Try sweet bay leaf in fresh vegetable soup

A familiar household herb, sweet bay, was used years ago for laurel wreaths to crown poets and scholars and it is still used today for honoring athletes and decorating winners of the Boston Marathon.

Also called bay leaves and known botanically as Laurus nobilis, it has a delicious aroma from the crushed leaves which are bright green when growing, and a dull, pale green when dried.

Sweet bay is different from many herbs which give off all their flavor in a short cooking time,for it enriches a soup or long cooking dish for a number of hours.

That's why in the following dish, bay is added at the beginning of cooking and basil at the end.

Use leaves whole if you can, advises ''Park's Success With Herbs'' an excellent book by a famous seed company. Whole leaves are easily recognizable and removable in a dish, but if chopped, they are tough and difficult to chew.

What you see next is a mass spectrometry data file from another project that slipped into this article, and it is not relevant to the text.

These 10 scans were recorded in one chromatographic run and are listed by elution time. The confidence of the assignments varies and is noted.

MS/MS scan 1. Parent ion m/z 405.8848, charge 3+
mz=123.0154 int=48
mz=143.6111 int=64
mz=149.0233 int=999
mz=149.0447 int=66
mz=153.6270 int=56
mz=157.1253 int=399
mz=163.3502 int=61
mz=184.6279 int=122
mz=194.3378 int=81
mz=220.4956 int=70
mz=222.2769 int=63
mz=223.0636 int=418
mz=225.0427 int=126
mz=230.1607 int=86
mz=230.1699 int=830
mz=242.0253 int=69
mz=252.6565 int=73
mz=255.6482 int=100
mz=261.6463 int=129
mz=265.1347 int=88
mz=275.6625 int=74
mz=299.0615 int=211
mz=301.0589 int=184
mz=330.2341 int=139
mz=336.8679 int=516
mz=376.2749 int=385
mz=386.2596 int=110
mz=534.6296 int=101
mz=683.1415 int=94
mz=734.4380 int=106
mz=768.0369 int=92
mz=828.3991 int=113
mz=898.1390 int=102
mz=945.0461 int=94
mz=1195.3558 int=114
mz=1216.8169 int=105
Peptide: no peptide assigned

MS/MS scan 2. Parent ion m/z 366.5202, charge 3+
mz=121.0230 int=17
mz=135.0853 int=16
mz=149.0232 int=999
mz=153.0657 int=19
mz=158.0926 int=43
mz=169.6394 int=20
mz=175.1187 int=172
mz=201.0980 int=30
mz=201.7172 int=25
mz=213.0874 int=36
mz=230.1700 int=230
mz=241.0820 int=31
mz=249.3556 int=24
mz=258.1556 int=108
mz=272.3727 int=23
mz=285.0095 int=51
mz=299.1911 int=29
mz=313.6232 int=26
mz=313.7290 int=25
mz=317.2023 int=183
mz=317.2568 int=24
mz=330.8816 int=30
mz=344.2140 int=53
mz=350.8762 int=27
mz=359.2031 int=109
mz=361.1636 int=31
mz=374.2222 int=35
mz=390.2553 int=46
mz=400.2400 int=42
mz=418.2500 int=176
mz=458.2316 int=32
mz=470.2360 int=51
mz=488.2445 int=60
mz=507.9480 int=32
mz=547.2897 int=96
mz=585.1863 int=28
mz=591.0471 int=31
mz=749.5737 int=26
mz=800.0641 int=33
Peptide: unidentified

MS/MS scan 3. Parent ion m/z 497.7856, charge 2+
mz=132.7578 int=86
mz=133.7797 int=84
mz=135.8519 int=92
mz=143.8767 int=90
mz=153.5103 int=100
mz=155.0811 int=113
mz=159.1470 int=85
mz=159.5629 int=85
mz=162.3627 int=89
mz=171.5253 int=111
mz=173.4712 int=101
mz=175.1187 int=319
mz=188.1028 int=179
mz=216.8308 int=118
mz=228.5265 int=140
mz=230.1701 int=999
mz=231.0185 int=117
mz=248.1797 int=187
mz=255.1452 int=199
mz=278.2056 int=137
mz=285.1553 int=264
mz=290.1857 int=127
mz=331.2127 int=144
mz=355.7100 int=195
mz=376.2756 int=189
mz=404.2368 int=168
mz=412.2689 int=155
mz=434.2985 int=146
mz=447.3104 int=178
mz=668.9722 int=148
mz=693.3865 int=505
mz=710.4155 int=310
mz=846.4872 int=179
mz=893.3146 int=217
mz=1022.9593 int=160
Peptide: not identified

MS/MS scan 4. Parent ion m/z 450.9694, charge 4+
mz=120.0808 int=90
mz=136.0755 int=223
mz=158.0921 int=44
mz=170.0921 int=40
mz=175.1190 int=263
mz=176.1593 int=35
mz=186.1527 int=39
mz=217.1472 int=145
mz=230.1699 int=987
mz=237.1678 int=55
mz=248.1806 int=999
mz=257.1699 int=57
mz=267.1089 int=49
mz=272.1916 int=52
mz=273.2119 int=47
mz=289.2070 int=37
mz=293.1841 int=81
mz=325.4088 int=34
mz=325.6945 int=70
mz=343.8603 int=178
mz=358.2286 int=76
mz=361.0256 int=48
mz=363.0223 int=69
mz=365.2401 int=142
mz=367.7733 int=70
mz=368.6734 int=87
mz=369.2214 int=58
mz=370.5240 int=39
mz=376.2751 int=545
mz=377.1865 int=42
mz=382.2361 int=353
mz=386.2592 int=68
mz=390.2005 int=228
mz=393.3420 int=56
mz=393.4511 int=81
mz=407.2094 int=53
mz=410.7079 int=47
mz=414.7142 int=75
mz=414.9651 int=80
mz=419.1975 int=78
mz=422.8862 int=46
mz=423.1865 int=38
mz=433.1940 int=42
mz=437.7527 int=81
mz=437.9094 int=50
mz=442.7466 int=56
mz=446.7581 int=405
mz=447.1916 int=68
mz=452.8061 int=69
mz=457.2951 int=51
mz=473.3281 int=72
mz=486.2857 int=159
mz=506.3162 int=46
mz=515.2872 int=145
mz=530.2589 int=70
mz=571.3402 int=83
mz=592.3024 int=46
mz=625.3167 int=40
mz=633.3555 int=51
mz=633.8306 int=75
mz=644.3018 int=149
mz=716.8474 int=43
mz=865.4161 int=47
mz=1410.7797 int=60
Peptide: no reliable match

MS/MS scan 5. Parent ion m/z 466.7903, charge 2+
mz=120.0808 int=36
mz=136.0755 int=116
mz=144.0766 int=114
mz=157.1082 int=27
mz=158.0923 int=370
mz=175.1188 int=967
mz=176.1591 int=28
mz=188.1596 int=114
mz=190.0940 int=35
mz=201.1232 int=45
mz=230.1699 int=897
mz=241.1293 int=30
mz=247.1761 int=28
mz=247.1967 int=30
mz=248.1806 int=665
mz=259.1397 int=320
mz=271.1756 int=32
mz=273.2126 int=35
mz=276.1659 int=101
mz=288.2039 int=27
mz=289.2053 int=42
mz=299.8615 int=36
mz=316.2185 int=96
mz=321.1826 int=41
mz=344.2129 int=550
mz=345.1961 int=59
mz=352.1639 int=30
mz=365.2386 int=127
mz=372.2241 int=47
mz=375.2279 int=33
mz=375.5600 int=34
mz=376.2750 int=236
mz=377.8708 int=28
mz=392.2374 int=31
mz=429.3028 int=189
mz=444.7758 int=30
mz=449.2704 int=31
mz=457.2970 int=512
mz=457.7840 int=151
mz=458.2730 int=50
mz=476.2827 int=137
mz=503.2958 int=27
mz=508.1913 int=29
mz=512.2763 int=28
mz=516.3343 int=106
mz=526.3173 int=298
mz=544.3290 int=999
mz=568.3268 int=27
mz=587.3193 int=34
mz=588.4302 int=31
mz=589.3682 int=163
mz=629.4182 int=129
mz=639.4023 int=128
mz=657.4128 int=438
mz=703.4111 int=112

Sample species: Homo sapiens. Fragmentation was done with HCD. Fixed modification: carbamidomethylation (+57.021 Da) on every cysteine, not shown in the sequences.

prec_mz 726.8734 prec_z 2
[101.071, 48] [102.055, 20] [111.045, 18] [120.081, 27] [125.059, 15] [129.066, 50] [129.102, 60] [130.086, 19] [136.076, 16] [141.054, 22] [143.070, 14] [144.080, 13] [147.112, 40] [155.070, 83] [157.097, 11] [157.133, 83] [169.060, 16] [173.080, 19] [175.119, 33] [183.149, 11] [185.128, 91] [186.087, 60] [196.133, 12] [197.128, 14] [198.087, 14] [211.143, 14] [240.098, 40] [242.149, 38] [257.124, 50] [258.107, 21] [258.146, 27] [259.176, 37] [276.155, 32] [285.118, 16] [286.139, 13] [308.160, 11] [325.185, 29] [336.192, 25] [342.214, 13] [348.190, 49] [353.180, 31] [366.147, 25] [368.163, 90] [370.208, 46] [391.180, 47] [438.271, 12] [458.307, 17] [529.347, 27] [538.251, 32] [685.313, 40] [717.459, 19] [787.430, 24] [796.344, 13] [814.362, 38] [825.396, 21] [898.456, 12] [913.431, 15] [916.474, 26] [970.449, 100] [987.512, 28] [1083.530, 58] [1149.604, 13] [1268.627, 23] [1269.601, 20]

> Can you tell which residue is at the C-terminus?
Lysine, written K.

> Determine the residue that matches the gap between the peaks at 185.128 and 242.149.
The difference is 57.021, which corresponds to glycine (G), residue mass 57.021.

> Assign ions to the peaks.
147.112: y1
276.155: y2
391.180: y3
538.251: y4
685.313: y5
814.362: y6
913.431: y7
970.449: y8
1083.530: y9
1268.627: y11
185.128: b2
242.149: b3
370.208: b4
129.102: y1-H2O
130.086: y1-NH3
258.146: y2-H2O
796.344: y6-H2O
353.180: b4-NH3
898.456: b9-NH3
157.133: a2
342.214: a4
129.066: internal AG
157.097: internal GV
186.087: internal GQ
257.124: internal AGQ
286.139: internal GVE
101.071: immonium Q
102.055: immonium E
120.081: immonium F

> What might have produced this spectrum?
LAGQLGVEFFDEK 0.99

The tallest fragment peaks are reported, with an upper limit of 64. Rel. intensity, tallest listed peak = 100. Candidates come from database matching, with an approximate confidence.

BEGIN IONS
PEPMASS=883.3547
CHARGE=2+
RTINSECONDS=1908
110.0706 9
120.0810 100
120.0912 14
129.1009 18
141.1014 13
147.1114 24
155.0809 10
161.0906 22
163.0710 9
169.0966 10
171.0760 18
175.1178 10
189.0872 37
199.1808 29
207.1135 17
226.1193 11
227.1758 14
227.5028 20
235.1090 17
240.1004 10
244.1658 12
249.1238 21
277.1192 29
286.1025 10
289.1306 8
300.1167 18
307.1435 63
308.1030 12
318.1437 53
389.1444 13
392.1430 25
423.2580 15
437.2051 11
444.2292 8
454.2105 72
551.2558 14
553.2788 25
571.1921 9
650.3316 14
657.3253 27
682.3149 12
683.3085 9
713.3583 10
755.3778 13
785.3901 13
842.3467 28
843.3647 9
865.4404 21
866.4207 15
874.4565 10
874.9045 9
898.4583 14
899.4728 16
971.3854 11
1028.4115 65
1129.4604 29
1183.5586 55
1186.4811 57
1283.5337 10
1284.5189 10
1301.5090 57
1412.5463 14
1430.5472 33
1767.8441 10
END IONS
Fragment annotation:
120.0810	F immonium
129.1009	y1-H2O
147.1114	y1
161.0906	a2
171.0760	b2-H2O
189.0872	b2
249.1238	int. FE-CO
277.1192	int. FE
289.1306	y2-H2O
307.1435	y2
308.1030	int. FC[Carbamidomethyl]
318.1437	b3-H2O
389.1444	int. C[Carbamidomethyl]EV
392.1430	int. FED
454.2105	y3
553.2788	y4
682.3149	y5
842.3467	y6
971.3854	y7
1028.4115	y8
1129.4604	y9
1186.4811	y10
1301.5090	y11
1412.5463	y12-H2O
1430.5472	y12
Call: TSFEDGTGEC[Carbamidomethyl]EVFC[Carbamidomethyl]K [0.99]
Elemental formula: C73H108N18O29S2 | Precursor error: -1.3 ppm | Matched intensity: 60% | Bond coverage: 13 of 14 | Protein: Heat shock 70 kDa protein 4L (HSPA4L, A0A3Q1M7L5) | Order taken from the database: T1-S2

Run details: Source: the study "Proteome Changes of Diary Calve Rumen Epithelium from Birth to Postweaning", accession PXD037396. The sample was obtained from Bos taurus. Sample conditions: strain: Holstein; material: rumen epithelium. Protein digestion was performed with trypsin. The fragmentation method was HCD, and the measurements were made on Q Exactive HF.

This recipe is from'' Park's Herb Book'' by Gertrude B.Foster and her daughter Rosemary Foster; published by Geo. W. Park Seed Co.,Greenwood,South Carolina.

Minestrone Soup 1 pound plus 11 ounces(about 10 cups) cooked red beans 1 teaspoon salt 1 clove garlic, pressed 1/4 cup chopped parsley 1 small zucchini, chopped or sliced 2 stalks celery, choppped 3 tablespoons butter 2 bay leaves 1/2 cup uncooked elbow macaroni 1 teaspoon dried basil 1/4 teaspoon pepper 1 tablespoon oil 1 carrot, diced 4 or 5 leaves spinach or Swiss chard, chopped 1 can (8 oz.) tomato sauce or stewed tomatoes Grated Parmesan cheese

Crush about 7 cups of the beans and leave the rest whole. Combine everything in large cooking kettle except macaroni, cheese and basil. Bring to a boil, turn down heat, and simmer about 3/4 hour.

Add basil and macaroni and cook 15 minutes. Serve with a sprinkling of grated cheese.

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